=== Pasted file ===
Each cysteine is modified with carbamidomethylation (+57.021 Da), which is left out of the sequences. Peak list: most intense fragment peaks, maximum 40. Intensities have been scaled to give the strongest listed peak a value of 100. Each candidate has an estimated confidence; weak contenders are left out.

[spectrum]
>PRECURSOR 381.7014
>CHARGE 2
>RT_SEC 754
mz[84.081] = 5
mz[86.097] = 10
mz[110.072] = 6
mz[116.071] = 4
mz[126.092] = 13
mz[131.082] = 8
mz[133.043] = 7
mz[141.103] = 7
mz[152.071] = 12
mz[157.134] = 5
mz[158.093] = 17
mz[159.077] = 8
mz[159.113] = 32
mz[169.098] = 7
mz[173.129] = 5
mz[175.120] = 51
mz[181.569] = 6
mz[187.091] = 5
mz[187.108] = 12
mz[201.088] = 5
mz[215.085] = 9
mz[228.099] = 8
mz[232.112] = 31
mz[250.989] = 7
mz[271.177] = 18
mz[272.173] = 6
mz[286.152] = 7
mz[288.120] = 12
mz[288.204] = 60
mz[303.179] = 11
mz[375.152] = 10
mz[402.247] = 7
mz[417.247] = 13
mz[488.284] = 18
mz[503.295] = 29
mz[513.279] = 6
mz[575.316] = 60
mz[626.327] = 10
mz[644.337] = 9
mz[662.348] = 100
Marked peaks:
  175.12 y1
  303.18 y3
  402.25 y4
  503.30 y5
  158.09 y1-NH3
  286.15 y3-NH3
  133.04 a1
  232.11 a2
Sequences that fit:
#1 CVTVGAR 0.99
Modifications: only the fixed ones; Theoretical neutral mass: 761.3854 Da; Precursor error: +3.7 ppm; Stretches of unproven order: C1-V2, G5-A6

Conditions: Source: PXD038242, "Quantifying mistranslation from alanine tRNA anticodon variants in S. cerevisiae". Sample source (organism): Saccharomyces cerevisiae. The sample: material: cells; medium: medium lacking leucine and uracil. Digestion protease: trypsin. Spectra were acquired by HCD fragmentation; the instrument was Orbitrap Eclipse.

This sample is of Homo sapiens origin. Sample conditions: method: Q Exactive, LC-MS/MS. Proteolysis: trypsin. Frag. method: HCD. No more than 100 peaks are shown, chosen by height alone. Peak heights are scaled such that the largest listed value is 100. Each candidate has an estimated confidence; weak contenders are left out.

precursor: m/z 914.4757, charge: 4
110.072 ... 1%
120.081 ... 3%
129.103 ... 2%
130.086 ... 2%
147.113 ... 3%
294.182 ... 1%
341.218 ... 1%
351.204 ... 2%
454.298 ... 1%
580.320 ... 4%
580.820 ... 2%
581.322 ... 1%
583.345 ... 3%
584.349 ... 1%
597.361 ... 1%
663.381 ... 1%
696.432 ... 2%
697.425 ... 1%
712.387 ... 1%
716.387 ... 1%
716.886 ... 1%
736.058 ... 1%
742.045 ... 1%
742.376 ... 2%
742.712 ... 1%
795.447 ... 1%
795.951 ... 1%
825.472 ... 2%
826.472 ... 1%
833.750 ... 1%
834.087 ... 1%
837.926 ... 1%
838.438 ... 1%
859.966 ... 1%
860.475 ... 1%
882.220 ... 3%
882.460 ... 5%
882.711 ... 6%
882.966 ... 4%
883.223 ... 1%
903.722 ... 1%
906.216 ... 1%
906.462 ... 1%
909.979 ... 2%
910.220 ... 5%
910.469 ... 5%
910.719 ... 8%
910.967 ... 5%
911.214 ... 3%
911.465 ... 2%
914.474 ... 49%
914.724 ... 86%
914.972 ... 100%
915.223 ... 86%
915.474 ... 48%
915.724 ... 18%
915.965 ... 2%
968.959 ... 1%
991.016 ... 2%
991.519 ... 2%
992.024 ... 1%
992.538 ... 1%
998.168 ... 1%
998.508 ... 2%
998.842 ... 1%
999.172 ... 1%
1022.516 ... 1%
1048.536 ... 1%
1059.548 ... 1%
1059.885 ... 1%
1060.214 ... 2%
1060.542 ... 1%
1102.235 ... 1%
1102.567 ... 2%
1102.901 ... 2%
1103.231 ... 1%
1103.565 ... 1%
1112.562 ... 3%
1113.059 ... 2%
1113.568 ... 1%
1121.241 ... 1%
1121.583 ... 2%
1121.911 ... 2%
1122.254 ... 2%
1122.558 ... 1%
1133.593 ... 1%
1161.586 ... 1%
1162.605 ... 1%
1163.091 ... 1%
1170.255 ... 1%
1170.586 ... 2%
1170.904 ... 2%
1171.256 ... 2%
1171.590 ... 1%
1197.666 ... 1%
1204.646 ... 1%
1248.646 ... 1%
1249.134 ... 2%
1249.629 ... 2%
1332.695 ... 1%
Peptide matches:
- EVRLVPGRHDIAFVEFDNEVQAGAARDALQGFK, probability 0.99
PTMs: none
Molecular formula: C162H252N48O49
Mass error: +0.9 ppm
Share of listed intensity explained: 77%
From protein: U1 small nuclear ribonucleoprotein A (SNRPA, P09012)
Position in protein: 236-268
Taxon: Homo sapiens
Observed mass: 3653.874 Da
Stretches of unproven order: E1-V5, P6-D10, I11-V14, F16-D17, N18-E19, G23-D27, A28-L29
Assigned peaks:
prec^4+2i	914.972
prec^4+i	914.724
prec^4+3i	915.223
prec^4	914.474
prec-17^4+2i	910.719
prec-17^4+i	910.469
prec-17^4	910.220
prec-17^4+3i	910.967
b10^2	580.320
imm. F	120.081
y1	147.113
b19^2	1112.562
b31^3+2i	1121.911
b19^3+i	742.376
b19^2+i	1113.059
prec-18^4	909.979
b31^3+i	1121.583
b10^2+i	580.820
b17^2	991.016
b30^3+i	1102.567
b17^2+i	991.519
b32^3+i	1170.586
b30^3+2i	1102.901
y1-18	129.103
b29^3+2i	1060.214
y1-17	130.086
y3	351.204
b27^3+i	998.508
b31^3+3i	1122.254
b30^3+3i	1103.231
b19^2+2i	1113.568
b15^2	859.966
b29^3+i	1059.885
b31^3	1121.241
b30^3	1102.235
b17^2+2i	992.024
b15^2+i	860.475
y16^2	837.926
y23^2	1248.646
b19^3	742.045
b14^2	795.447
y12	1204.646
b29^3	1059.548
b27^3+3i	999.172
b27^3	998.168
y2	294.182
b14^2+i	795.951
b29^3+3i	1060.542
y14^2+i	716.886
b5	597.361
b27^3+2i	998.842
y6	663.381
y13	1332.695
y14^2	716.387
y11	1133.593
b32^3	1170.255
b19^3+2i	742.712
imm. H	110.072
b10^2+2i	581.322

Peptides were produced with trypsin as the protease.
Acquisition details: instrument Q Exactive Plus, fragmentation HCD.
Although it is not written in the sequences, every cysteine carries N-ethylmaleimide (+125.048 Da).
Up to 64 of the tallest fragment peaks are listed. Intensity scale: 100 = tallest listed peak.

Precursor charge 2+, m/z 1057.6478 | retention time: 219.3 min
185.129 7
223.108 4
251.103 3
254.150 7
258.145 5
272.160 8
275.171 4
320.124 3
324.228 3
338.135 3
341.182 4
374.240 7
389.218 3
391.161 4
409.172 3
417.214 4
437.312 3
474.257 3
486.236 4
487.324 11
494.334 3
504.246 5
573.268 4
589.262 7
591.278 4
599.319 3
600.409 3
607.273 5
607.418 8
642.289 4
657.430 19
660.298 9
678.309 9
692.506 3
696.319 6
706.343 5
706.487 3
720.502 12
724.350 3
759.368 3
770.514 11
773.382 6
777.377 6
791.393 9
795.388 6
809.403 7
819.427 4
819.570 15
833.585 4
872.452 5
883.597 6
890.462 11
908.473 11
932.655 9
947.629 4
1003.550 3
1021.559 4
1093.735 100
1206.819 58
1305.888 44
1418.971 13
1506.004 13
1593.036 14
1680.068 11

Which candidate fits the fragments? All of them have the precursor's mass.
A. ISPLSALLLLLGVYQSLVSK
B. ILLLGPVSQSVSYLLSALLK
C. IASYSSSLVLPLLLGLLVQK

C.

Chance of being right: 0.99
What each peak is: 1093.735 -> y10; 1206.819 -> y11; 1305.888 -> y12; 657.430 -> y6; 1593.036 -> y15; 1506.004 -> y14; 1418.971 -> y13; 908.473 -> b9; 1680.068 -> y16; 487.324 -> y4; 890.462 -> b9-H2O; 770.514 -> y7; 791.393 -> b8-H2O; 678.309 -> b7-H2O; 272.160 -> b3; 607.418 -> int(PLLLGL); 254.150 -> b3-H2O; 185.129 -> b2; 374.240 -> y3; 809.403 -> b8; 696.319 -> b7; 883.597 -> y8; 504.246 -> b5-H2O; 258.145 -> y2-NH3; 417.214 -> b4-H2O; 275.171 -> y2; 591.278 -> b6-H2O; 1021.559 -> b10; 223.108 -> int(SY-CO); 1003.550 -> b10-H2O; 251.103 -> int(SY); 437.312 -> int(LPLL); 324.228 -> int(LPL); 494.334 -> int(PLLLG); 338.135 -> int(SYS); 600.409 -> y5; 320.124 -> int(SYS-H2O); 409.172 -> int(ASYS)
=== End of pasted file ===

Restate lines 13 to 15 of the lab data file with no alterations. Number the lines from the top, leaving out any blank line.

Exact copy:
mz[141.103] = 7
mz[152.071] = 12
mz[157.134] = 5